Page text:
Milton Park is about to unveil a new £12.4 million co-working space – and Thames Tap readers can join us there to see it.
The Bee House has been created at 140 Eastern Avenue, the former home of IT occupier RM which moved to a new site on the park last year.
A number of features have been incorporated to add biodiversity and there will be moss walls inside the building. Around the exterior, a water course has been opened up to create a wildflower meadow, designed to attract bees and other pollinators, and a bee hotel has also been introduced.
Kathryn Andrew, assistant development manager for Milton Park, said: “We’re very excited to be counting down the days until the Bee House’s launch in May, which will give us the opportunity to showcase the building’s sustainable qualities.”
“As part of the building’s refurbishment, we’re targeting BREEAM Excellent recognition, the world’s leading sustainability assessment method for infrastructure and buildings, and an A-rating Energy Performance Certificate (EPC), the highest possible.”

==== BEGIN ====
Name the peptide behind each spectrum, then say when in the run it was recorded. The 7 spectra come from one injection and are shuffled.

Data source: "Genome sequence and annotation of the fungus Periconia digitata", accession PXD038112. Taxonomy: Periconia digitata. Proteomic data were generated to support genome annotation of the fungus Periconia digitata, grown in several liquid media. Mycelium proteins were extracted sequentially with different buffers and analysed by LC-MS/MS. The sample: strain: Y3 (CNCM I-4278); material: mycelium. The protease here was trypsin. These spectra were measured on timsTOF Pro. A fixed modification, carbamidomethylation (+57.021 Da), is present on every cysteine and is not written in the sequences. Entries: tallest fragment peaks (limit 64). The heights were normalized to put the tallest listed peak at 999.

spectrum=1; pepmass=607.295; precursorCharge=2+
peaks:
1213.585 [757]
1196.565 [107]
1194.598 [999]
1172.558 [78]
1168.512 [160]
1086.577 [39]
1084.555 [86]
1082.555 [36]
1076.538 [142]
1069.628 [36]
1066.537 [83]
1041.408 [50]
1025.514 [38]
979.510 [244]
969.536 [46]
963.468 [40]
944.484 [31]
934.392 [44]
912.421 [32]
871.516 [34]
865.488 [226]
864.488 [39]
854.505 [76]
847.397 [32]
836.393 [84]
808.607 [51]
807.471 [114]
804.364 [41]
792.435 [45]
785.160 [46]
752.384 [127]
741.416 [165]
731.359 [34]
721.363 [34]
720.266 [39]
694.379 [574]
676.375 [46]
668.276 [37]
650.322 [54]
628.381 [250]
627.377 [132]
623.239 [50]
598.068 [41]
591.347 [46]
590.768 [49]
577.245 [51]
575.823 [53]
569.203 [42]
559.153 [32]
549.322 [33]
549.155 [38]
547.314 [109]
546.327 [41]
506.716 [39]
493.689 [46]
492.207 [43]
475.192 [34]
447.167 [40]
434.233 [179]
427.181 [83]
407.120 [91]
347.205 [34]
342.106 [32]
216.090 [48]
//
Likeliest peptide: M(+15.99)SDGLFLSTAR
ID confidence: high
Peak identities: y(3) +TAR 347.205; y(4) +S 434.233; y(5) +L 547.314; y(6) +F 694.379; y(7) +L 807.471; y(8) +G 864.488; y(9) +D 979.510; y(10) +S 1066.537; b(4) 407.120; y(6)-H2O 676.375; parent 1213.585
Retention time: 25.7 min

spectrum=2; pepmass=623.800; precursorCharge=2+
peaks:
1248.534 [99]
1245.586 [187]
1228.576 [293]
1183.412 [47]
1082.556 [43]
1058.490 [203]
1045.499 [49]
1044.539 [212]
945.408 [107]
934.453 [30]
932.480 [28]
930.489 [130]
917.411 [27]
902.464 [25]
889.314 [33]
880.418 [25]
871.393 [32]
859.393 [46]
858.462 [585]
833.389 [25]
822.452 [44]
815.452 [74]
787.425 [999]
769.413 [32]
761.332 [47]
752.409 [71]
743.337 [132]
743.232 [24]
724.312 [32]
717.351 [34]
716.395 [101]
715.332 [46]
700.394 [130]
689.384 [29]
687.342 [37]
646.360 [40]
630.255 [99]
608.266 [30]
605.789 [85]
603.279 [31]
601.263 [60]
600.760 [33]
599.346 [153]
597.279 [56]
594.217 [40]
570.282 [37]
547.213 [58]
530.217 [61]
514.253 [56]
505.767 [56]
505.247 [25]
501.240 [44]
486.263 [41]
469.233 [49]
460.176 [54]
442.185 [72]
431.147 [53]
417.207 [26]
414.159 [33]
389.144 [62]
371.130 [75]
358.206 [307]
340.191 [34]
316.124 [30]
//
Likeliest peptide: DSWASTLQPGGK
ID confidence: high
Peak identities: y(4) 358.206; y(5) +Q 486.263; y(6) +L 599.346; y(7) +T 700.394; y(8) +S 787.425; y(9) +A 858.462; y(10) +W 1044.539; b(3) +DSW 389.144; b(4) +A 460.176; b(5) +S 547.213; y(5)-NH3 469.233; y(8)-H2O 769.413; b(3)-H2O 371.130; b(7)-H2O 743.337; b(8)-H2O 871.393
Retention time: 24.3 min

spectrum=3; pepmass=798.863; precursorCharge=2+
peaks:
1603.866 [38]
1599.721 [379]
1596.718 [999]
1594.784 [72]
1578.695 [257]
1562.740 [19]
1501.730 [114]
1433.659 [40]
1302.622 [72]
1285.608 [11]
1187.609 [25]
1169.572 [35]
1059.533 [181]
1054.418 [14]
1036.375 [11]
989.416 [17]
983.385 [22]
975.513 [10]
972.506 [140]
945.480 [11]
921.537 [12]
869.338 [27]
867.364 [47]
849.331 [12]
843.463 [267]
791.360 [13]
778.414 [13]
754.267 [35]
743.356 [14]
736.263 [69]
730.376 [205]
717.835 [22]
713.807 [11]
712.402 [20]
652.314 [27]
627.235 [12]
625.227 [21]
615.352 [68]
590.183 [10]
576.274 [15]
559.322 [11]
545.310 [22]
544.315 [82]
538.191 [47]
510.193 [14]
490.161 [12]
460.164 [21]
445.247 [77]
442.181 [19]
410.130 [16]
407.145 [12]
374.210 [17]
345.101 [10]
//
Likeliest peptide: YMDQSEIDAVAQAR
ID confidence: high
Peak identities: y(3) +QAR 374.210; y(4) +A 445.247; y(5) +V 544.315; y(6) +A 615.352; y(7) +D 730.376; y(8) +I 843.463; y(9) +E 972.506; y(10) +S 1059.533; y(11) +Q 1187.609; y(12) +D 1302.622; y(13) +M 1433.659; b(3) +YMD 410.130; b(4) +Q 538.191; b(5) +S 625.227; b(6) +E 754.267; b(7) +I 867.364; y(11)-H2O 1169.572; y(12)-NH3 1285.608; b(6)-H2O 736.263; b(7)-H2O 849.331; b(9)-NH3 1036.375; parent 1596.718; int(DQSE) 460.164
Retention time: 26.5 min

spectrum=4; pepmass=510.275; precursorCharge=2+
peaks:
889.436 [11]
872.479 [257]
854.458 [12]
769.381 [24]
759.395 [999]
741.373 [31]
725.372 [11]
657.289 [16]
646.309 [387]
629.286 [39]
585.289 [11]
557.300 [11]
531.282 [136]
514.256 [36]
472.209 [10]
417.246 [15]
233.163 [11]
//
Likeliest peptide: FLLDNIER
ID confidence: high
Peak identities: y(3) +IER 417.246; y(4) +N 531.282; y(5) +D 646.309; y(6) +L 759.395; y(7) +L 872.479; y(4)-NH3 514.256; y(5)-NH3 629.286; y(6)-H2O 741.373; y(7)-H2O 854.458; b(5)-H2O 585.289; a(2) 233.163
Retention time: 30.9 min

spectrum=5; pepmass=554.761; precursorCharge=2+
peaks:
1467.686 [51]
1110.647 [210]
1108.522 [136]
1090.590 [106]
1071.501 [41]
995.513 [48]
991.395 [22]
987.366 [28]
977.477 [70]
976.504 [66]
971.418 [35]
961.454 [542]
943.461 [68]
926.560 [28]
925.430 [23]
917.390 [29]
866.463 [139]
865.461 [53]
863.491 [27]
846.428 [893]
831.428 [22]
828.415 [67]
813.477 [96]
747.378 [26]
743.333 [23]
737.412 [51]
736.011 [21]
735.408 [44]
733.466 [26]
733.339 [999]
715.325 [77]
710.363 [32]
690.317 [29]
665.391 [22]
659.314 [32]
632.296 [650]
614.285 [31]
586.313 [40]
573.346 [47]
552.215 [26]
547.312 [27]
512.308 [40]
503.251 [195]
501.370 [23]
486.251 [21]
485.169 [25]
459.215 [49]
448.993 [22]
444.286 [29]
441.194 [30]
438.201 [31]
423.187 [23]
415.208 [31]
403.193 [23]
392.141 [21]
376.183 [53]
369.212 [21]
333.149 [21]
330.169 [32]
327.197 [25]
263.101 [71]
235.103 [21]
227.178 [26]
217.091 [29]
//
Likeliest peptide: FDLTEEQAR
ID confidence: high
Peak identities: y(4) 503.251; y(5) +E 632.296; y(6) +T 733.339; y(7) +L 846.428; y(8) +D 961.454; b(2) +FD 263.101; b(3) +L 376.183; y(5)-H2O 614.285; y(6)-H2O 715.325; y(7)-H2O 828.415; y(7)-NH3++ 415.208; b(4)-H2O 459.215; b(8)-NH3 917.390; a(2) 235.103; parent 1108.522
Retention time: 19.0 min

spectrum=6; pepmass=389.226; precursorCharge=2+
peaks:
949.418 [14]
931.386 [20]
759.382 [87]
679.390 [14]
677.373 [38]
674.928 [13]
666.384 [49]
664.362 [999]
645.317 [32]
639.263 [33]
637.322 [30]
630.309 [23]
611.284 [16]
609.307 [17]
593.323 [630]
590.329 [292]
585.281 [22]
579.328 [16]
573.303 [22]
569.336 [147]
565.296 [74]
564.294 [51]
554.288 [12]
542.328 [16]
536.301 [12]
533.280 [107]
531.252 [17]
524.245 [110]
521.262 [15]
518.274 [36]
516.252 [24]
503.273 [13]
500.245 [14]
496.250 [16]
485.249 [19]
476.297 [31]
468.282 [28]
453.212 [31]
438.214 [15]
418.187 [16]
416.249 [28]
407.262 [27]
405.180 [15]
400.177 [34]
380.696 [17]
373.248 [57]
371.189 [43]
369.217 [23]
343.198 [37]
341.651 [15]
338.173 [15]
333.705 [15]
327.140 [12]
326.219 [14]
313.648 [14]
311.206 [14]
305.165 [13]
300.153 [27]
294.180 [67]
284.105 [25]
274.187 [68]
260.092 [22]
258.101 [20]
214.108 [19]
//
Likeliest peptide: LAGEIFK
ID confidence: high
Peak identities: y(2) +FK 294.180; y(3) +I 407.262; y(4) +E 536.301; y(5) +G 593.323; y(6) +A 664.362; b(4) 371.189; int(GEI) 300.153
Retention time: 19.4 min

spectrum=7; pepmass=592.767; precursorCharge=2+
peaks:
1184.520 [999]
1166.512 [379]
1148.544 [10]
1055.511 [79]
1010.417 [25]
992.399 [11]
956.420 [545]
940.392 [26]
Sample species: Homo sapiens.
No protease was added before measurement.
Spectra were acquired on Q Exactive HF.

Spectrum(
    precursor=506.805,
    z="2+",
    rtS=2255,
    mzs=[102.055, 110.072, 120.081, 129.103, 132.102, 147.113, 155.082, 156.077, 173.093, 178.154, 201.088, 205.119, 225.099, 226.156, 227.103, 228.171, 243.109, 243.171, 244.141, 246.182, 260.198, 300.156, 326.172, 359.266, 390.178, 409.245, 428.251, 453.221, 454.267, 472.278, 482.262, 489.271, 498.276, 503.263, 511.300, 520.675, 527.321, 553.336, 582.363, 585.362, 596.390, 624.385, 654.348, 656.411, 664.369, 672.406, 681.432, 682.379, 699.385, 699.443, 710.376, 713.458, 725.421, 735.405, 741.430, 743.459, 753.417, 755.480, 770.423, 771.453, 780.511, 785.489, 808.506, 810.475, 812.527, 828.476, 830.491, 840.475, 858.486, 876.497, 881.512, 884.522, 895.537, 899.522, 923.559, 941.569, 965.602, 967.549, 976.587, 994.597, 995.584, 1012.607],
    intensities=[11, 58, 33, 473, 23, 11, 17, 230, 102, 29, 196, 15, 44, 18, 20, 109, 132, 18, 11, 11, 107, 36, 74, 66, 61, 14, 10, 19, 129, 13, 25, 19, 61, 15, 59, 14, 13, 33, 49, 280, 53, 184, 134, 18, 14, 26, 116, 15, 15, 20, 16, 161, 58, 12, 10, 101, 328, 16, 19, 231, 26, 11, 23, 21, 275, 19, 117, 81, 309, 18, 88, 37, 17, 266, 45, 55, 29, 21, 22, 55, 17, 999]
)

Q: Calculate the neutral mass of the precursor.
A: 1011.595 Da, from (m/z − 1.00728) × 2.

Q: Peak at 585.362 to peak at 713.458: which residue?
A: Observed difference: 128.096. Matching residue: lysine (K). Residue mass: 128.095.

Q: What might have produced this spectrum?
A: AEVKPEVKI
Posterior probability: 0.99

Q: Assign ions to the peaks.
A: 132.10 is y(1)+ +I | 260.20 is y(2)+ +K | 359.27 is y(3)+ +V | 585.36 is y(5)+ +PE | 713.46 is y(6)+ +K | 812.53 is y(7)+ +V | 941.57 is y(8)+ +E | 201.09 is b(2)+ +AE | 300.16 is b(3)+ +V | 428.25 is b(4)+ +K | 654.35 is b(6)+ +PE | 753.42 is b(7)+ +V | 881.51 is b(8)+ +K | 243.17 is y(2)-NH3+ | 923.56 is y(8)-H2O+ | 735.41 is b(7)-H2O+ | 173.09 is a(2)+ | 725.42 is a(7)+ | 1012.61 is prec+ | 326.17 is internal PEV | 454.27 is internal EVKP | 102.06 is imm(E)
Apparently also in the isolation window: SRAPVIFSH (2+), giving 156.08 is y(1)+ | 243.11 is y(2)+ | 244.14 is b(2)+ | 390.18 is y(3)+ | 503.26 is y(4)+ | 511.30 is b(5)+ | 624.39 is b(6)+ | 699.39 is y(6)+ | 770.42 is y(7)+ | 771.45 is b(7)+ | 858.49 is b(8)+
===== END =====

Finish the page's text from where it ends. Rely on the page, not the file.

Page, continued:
Secure cycle parking, showers, a cycle hire hub and EV charging will be introduced.
Commercial director Philip Campbell said: “The innovations we’re now seeing at the Bee House can be traced back to James Dipple, our previous chief executive, who had the brilliant foresight to develop the building’s undercroft parking in such a way that in the future it could be repurposed.
“We think of Milton Park as a large incubator and the nature of Milton Park means we can accommodate the evolving needs of companies. Repurposing existing buildings not only means we can meet the future needs of companies but also do our part in tackling the climate emergency.”
Spaces available range from 97 sq ft to 2,574 sq ft within a total lettable space of 34,603 sq ft and there will be a 145-seat conference room.
A series of events throughout May and June will take place including our next Oxford Social which is at the Bee House at lunchtime on June 16 where a tour of what is on offer will be available.
Image (top): The reception at the Bee House. Below: A plan of the ground floor.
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